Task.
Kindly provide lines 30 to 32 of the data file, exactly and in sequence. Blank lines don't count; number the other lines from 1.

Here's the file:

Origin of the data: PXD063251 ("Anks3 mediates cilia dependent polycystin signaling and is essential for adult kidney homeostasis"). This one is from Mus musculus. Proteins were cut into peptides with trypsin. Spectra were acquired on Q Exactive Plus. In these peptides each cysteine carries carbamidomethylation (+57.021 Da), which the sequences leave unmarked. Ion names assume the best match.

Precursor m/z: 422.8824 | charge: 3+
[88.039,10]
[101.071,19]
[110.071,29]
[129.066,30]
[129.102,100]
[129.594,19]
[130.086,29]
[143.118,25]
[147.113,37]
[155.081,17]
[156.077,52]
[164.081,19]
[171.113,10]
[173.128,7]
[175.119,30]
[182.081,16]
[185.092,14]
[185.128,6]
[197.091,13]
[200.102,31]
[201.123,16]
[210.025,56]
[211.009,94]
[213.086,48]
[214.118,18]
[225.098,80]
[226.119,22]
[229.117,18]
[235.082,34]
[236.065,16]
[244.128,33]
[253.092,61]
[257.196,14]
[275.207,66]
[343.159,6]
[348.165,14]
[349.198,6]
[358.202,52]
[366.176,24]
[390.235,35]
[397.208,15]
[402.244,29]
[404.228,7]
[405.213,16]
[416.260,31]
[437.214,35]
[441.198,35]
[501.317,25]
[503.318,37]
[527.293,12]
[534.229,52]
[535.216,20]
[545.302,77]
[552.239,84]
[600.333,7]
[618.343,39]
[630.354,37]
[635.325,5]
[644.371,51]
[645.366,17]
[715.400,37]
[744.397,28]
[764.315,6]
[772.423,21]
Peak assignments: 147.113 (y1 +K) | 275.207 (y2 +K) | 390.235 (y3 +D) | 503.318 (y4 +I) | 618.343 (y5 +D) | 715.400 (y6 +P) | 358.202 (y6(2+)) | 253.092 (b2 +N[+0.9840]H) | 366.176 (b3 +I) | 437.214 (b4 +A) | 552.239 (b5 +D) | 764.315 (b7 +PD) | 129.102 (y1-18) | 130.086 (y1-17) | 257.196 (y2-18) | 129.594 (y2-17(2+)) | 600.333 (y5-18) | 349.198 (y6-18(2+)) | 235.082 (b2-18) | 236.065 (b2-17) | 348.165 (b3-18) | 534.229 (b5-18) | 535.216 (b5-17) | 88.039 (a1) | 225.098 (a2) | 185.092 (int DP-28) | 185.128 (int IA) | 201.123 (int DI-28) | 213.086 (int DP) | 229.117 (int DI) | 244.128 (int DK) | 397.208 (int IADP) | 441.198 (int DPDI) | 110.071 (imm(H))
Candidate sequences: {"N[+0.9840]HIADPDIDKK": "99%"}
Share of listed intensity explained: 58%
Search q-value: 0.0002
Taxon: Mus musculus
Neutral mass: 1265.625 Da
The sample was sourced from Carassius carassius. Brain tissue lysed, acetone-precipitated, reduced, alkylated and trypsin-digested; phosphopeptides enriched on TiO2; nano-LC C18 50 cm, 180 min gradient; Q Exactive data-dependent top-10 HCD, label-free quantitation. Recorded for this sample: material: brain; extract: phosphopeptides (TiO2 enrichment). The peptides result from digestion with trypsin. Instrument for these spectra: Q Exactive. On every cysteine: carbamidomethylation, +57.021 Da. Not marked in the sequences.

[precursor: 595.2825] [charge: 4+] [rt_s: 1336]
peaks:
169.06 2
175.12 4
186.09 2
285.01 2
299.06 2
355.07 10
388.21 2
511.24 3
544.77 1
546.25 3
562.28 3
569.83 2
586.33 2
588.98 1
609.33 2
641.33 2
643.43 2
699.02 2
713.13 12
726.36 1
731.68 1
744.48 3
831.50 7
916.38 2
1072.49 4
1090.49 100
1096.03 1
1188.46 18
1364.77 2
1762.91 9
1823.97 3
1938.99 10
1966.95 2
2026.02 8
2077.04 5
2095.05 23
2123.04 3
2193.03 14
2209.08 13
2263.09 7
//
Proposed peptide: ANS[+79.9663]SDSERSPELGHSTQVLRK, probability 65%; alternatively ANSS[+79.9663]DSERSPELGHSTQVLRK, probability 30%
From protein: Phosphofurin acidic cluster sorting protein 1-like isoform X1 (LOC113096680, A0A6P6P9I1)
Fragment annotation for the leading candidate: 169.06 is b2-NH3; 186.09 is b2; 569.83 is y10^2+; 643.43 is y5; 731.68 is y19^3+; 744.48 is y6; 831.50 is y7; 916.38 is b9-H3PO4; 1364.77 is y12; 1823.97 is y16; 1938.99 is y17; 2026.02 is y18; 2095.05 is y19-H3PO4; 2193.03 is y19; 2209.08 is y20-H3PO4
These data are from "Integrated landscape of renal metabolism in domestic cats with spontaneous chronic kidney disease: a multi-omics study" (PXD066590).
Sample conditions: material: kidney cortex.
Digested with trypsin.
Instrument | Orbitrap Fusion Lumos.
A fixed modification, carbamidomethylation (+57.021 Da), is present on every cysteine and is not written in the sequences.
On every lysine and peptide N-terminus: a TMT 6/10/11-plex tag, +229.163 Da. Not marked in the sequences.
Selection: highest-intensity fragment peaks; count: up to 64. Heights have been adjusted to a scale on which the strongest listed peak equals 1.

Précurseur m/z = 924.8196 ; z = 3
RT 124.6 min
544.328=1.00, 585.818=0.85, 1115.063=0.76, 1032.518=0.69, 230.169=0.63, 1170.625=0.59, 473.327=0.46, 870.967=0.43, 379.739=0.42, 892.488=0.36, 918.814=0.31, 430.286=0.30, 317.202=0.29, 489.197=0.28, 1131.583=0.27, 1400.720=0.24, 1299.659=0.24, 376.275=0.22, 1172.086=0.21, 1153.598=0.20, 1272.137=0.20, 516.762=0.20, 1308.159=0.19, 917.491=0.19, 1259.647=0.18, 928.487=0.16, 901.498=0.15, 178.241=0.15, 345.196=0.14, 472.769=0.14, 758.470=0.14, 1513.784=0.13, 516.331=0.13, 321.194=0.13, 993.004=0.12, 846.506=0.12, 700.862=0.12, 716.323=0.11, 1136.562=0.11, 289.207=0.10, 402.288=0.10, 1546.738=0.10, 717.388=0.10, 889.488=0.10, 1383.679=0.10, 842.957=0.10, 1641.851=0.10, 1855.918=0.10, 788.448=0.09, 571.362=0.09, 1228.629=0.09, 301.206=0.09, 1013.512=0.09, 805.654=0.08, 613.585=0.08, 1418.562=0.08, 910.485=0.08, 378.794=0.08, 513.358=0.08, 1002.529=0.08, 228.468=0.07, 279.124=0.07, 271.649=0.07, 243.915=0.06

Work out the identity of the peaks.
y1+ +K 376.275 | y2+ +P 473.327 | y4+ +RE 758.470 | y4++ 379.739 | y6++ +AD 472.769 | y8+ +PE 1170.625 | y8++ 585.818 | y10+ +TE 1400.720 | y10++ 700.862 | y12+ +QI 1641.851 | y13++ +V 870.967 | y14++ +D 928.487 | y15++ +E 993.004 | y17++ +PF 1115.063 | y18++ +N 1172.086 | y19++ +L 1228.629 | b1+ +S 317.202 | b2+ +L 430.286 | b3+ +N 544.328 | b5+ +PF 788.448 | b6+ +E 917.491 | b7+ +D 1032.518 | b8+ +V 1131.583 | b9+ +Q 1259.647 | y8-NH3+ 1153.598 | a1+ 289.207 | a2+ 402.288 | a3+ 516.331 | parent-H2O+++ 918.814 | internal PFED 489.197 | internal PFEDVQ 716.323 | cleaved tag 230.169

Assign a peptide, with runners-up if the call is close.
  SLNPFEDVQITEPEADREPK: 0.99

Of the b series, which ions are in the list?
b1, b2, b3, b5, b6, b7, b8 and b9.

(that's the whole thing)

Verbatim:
[229.117,18]
[235.082,34]
[236.065,16]